Ultramarathoners Get Better With Age

Unlike sprinters or gymnasts, ultramarathoners are like a fine wine, getting better—or at least more durable—with age

In most sports, getting older doesn’t mean getting better. The oldest football player to ever play was 48 when he retired. And that’s ancient compared to inline skating—Jon Julio, the oldest skater to skate, retired at 34. If athletes do stick around into their late forties and fifties, they're usually seen as past their prime. But for ultramarathoners, age actually seems to make them better. Or at least less likely to get hurt.

In a recent study looking at runners who go for longer than the 26.2 mile marathon, scientists found that it’s younger athletes who have a harder time. The researchers suggest that this might be because it takes experience to train for such long distances properly:

Compared with the uninjured group, those who had suffered an injury during this time period were younger, less experienced runners, who had relatively less focus on running, spent a greater proportion of their exercise time at a high intensity and were more likely to have performed regular resistance training.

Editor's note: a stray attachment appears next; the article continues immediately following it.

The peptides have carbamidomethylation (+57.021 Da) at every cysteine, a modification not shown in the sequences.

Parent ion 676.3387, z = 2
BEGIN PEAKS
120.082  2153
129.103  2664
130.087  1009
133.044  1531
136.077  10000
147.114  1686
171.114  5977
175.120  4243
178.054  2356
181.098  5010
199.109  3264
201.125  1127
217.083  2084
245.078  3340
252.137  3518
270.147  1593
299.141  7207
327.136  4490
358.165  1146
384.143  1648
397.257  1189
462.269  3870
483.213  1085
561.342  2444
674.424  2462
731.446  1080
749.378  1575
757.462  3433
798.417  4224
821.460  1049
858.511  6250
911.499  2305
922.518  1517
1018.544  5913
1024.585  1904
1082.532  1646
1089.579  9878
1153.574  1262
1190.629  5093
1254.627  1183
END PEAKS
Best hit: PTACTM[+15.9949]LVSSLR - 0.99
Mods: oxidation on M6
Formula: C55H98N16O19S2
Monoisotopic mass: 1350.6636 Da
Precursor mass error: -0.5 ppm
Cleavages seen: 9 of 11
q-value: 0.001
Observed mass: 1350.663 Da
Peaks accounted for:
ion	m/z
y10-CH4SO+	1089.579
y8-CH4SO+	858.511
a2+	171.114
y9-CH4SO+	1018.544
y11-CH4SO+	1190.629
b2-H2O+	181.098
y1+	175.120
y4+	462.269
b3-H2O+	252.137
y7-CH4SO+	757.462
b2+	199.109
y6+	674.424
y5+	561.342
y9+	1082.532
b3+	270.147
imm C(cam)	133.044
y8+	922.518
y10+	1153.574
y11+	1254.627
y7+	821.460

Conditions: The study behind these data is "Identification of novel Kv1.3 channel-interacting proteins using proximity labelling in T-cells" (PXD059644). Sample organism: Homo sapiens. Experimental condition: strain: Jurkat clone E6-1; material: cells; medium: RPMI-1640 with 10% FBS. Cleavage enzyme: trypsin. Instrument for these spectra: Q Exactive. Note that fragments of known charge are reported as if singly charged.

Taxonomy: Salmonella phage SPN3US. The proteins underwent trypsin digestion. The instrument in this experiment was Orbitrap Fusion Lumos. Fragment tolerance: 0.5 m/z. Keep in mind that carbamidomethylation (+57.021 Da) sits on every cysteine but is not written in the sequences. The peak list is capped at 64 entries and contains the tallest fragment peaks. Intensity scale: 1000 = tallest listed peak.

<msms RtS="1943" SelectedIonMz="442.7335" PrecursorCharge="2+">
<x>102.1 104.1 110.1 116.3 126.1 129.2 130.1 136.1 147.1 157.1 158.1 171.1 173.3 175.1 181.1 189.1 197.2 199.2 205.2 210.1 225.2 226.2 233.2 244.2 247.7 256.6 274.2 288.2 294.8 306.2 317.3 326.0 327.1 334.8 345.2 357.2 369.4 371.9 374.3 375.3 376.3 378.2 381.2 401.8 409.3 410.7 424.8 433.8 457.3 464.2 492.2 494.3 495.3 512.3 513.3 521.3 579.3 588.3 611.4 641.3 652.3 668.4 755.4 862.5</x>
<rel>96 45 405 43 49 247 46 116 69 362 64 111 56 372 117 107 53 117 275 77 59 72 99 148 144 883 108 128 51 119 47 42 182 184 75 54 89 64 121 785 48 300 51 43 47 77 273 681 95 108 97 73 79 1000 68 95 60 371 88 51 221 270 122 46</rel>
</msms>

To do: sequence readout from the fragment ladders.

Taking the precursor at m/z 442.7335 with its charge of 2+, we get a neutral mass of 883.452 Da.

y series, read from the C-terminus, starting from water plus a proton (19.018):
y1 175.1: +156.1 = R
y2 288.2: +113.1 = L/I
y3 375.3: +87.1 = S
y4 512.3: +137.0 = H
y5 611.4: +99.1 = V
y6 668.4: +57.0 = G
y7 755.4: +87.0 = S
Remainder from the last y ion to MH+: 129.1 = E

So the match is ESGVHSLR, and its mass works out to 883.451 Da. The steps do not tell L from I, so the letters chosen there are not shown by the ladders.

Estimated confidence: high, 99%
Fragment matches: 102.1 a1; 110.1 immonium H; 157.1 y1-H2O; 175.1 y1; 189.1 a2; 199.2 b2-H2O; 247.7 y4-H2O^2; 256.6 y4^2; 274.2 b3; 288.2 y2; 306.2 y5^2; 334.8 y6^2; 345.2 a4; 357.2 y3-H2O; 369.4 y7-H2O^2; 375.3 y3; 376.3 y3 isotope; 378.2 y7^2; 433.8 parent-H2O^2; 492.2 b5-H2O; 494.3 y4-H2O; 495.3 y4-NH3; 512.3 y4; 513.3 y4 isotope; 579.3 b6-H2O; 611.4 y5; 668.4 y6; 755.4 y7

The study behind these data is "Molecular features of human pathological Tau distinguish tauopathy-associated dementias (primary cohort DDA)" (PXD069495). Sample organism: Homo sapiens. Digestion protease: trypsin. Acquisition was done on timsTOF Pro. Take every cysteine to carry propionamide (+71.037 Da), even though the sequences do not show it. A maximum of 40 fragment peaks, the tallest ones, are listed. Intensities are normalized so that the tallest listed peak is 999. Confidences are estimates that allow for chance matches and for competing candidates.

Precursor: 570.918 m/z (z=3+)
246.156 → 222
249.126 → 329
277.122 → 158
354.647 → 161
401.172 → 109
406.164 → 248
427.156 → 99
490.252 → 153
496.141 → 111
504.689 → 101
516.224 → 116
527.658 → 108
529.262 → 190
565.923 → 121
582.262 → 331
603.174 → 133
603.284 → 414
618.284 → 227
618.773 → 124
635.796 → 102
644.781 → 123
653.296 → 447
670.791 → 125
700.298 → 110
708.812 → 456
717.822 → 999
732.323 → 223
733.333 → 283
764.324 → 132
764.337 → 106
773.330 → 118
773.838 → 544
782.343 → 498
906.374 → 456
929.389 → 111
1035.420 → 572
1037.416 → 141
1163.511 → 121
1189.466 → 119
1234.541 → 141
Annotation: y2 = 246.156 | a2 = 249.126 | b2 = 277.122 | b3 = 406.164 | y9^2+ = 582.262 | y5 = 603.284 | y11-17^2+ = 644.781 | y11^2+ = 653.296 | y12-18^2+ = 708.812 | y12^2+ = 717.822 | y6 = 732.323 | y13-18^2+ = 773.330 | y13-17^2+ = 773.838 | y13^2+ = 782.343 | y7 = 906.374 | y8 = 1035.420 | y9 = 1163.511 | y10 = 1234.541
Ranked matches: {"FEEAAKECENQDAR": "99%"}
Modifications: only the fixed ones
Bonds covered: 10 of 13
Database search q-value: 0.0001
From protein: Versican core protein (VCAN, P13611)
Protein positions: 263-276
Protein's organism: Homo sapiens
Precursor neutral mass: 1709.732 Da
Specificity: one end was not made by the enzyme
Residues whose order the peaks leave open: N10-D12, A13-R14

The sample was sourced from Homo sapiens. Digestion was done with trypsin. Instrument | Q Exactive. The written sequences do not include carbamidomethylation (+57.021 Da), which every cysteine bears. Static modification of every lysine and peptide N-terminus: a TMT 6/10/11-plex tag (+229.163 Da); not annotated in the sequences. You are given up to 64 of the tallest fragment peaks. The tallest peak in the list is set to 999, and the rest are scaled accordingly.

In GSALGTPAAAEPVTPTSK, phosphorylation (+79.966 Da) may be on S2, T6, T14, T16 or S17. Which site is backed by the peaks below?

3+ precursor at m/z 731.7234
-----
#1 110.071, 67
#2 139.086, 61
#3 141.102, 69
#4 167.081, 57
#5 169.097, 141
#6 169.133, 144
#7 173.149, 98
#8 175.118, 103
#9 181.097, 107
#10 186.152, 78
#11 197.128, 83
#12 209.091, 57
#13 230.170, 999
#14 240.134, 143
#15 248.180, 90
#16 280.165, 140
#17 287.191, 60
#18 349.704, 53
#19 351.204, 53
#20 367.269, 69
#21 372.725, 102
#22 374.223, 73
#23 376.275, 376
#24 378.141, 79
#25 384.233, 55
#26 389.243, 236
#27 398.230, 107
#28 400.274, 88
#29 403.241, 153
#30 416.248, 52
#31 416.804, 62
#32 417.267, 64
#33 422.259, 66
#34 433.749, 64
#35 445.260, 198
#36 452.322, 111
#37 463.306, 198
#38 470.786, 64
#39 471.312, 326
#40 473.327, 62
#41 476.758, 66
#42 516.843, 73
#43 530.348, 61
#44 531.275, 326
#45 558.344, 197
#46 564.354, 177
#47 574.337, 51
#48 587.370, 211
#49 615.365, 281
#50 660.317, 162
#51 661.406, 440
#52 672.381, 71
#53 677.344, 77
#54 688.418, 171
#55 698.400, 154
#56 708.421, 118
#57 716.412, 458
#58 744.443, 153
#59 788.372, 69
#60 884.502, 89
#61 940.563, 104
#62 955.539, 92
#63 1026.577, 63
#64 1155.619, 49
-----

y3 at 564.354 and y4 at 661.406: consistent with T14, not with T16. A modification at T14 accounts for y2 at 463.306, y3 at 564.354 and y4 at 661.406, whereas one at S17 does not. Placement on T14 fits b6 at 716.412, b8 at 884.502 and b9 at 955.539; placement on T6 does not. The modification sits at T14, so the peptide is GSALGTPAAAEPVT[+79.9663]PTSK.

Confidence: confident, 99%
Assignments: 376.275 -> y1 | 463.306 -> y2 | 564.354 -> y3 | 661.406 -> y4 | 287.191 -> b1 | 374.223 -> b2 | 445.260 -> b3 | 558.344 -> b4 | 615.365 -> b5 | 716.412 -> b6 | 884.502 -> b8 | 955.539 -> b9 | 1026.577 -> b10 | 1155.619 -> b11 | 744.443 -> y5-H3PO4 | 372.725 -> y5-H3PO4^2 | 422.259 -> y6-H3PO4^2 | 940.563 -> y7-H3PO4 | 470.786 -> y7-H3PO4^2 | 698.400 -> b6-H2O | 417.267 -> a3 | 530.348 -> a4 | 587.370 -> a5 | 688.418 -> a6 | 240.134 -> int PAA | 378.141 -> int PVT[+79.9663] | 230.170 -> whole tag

Arthur Webb, the 70-year-old who just completed a 135-mile course starting in Death Valley, could probably corroborate the findings. Webb ran 10 to 15 miles a day training for the race, and ran the whole thing in 33 hours, 45 minutes and 40 seconds. 

The study also uncovered some other interesting facts about the aches and pains of ultramarathoners. Like the fact that a full quarter of them suffer from allergies and hay fever, and 13 percent have asthma. And they get injured a lot. Over the course of the study, 64 percent of participants reported an exercise-related injury that kept them from training.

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